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Coachella and the Art of Crafting a Timeless Story

By EM Ricchini

Twenty-five thousand people gathered to watch Pearl Jam play at Empire Polo Club in Indio, California on November 5, 1993. The show originated in protest: Pearl Jam refused to play in Los Angeles due to a dispute with Ticketmaster over excessive service fees. The concert itself went off without a hitch, and Pearl Jam succeeded in their principled stand. What the fans in attendance didn’t realize at the time was this event was about more than the connection that only live music can provide. Though it didn’t put Indio on the map yet, this event was the pivotal first step toward something much larger: the Coachella Valley Music and Arts Festival.

From that November Pearl Jam show to Coachella’s inaugural weekend in 1999, promoter Paul Tollett (who promoted the 1993 show) worked to develop a carefully crafted festival experience. The manner in which fans embraced Pearl Jam’s rebellion against unfair ticketing, and willingness to travel great distance in support of it, inspired Coachella’s departure from practices popular in music.

Since 1993, Coachella has been recognized for its heartfelt love of music, in all its varieties, and spirit of togetherness. Coachella has continued to outdo itself. But its two-decade lasting power is instructive to those brands wanting to make an enduring impression: stories that stand the test of time remain strong on their core principles but allow for fluidity.

Violent Roots

Coachella’s success proves that having a core story is important, and its current place in the cultural zeitgeist may even be taken for granted. The constantly shifting musical landscape (1999’s #1 Single: “Believe” by Cher) is hard enough to keep ahead of, but even Coachella itself began as a rejection of the accepted festival norms at the time.

1999’s other big music festival was the infamous, violent Woodstock ’99 that left concertgoers bloodied and disillusioned. That concert featured the biggest acts of the day, but embraced a commercial mentality that was authentic in its inauthenticity (with all tickets sold through Ticketmaster).  Where Woodstock ’69 was all about free love and expression, its 90’s counterpart was the antithesis: its organizers co-opted the storied Woodstock brand for purely commercial ends. Where open borders characterized the original Woodstock, and concertgoers could stroll on to the fairgrounds as they pleased, Woodstock ’99’s attendees were barricaded by steel and plywood, constructed with the proceeds of their $180 fee.

If Woodstock ’99 represented a shameless embrace of corporate interests and rejection of its namesake’s noble ideals, Coachella was designed to be the “Anti-Woodstock (’99).” Musically, Coachella was uniquely positioned in that it sought to book acts based on artistry as opposed to airplay. This move became Coachella’s major differentiator.

Tollett focused his booking efforts on trendy, lesser-known acts. For promoters, these artists have dedicated fans that are just as willing to travel to see them perform — without the massive price tag that comes along with more popular artists. This enabled earlier iterations of Coachella to be less expensive than other festivals. 1999’s rate was $50: less than a third of Woodstock’s. The lower cost and more diverse spread of artists empowered Coachella’s hero — ardent music lovers — and crafted a story for them: to guests, Coachella provides an experience unlike any other.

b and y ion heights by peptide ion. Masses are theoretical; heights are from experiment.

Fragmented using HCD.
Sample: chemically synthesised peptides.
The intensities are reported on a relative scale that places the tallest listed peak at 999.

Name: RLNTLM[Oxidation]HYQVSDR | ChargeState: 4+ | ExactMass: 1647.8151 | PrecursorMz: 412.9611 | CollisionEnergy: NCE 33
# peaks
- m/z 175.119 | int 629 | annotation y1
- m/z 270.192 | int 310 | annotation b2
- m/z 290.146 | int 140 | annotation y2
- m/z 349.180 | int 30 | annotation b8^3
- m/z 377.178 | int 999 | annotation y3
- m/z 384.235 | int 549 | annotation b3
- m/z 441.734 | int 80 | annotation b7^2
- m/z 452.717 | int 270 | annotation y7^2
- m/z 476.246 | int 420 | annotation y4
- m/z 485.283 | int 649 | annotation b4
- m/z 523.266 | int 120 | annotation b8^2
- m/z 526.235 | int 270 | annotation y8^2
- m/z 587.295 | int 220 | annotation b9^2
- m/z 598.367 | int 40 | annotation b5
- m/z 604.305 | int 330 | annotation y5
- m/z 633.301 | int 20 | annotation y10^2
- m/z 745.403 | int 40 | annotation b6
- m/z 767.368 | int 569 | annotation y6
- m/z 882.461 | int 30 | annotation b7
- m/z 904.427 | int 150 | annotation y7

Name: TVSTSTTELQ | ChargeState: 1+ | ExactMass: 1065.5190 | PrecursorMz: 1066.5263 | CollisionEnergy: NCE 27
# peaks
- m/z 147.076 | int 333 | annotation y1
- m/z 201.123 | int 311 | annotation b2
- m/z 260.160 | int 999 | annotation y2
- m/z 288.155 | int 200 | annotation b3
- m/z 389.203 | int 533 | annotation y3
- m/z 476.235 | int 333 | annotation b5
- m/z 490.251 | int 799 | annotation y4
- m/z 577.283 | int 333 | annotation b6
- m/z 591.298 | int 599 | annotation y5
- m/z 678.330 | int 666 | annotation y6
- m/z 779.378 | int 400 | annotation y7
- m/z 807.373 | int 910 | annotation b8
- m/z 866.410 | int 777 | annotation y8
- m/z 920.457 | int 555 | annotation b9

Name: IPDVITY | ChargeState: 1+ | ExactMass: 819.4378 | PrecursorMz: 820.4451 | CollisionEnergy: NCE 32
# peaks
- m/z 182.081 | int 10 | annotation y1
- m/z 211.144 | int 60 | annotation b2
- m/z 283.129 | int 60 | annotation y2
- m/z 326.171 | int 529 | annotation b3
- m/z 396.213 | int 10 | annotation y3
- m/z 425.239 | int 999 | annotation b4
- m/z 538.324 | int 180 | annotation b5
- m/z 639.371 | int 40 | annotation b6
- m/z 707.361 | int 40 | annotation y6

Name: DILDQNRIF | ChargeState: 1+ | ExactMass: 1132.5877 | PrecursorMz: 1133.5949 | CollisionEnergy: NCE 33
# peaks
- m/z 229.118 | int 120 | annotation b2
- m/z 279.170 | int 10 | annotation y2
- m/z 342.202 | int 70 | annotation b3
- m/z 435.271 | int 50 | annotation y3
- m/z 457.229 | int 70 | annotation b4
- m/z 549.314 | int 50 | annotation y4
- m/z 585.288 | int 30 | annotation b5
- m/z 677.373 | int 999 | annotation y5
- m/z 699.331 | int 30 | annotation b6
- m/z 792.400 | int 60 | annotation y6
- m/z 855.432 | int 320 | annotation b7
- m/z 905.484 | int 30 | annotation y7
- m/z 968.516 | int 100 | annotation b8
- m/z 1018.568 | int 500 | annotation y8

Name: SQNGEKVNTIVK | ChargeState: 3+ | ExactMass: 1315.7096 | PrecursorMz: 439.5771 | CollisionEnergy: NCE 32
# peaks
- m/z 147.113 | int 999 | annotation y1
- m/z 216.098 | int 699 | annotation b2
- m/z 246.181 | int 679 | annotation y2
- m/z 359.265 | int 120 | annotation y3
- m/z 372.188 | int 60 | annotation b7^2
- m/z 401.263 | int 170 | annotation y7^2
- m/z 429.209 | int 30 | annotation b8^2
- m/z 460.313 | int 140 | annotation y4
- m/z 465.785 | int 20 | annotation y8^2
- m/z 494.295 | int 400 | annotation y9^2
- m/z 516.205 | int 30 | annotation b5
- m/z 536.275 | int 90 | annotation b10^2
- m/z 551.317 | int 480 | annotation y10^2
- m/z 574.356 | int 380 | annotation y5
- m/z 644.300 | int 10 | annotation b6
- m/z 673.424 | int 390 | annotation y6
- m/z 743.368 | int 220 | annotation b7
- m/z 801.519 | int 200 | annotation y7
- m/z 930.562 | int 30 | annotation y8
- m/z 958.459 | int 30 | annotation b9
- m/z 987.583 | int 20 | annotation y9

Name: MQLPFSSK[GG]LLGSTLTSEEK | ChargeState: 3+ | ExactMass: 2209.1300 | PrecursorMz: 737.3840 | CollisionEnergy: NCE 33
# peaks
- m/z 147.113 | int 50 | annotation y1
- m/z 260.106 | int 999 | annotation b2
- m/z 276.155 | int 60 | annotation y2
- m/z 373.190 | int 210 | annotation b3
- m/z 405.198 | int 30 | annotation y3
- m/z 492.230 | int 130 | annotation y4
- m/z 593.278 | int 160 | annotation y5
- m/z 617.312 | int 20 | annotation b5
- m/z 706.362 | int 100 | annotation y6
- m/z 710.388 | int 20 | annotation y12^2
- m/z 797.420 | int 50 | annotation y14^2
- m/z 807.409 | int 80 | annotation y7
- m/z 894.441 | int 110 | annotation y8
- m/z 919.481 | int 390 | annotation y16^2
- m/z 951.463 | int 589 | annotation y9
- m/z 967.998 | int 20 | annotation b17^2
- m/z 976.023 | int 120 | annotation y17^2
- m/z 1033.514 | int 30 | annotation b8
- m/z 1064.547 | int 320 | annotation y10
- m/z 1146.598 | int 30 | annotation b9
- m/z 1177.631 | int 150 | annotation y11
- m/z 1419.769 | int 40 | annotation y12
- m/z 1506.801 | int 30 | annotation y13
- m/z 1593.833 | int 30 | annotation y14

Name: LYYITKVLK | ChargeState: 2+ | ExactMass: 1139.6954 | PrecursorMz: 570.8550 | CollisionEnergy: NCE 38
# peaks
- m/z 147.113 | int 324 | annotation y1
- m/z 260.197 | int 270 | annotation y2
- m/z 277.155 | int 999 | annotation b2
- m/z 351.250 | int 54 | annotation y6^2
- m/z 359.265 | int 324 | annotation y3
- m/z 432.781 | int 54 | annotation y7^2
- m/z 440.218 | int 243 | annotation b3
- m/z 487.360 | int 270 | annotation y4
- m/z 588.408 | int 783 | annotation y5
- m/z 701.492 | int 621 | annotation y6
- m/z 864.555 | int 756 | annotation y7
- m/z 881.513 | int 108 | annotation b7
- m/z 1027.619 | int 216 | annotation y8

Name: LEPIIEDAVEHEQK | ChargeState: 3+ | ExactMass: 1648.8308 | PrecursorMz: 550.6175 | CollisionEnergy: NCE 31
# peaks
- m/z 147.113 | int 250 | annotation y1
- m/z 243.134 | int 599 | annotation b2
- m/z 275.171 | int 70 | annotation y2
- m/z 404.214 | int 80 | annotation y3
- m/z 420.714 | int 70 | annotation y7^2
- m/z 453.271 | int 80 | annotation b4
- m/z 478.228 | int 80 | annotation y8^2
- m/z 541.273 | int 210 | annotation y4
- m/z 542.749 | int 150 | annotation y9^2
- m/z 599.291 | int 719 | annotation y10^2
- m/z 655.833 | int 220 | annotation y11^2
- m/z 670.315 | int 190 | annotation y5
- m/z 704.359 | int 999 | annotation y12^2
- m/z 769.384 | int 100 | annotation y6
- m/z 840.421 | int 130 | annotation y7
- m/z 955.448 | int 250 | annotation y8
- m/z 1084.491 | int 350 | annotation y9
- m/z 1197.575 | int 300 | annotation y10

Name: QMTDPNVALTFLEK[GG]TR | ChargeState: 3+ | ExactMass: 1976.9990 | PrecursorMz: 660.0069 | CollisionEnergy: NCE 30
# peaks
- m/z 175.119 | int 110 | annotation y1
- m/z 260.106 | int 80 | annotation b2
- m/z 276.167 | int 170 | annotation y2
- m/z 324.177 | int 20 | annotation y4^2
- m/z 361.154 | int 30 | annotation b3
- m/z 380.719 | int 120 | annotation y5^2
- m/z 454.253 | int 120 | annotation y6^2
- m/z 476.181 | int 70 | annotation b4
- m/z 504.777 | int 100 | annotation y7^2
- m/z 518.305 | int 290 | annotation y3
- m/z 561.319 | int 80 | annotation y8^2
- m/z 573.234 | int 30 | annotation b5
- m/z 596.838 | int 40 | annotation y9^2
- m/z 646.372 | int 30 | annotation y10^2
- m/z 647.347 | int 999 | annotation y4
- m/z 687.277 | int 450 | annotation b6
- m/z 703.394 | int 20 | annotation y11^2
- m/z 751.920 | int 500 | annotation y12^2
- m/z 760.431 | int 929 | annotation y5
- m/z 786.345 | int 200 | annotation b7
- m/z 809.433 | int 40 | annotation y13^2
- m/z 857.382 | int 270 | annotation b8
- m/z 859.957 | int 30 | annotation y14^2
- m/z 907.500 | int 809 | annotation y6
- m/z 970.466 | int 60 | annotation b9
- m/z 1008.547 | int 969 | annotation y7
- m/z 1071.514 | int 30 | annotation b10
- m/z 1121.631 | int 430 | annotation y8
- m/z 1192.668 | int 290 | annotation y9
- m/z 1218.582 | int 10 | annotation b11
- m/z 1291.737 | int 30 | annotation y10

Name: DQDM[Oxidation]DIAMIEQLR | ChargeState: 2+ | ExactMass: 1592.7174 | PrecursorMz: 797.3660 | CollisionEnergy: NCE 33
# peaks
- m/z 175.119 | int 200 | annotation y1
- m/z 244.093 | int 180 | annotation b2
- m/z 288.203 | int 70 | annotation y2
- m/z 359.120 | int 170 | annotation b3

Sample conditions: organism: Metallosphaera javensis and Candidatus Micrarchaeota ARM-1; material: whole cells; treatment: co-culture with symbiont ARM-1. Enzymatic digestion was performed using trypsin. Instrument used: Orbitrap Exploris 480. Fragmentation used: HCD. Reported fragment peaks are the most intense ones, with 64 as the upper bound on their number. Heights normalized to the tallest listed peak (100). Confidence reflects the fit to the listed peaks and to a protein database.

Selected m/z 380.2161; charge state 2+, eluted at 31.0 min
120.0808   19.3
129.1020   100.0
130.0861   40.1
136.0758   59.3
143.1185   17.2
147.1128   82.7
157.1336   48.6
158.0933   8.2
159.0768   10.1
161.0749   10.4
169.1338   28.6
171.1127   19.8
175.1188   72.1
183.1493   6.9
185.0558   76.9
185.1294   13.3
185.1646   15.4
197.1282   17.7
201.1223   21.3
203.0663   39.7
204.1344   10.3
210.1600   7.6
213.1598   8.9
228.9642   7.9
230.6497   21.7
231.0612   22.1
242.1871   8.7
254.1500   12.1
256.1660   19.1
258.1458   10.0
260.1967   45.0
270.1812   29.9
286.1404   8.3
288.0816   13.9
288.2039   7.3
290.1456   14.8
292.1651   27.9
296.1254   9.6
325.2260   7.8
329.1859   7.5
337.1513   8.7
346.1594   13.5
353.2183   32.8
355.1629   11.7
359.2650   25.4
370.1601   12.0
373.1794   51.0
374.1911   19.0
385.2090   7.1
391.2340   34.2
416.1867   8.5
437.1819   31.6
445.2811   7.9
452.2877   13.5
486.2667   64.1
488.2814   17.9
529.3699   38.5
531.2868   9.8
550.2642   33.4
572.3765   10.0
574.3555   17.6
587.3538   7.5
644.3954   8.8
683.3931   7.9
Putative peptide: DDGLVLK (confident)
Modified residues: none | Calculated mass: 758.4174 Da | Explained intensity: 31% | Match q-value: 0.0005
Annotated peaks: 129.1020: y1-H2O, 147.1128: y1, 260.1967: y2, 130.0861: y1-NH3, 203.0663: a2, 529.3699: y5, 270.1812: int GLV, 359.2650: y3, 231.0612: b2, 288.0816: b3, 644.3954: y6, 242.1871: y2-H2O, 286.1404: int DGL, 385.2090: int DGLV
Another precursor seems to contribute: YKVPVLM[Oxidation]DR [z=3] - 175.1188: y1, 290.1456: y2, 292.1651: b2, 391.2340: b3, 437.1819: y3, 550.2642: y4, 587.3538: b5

A Big Shift

The early Coachella lineups were dominated by indie rock and 90’s alternative acts — styles that began to lose significance in the late 2000s, as rap became more mainstream and the charts began to be dominated by electronic music. By 2010 Billboard’s top track was Ke$ha’s party anthem Tik Tok— an earworm even the snobbiest of music fans were not immune to. In the face of these changes, Coachella’s understanding of their story — and what truly made the fan experience meaningful — allowed them to thrive.

Coachella made changes to stay relevant:  it was no longer just a “rock” festival, trading singer-songwriter and rock-heavy lineups for DJs and EDM music. Nothing is more emblematic of this cultural shift than a quick consideration of 2009’s headliner, Paul McCartney, replaced a year later by Jay-Z. (Before the hyphen was dropped from his illustrious moniker.) Hov was the first rapper to headline Coachella since The Beastie Boys back in 2003, and his set marked a big moment for Coachella: the brand had grown beyond alternative music.

The inclusion of a mainstream artist seems like an off-brand choice, especially because Coachella’s modus operandi was to elevate artistry over popularity. In the context of what was happening in 2010 though, this move was strategically brilliant. Jay-Z was going through changes himself, as middle age was bringing out a different, more artistic side of him. Jay-Z was embracing unconventional production, offbeat samples, and experimental approaches on his new album Watch the Throne, making Jay-Z a perfect mechanism for Coachella to broaden its sonic horizons while staying true to its story.

Beyond Jay-Z, the festival’s founder Paul Tollett implemented a different booking strategy. He spent less on the headliners so there could be more in the budget for the undercard. He figured that a wider breadth of niche artists would encourage a better variety of people to attend. The result? Coachella’s 2010 festival broke attendance records.

Tollet’s genius here was understanding what he could change — and what he couldn’t. He correctly understood that Coachella’s brand wasn’t the instrumentation bands used on stage, but rather the spirit they engendered with the audience. Keenly embracing Coachella’s narrative truly allowed him to evolve the festival in a way that felt natural and exciting to its audience.

At Least it Wasn’t Woodstock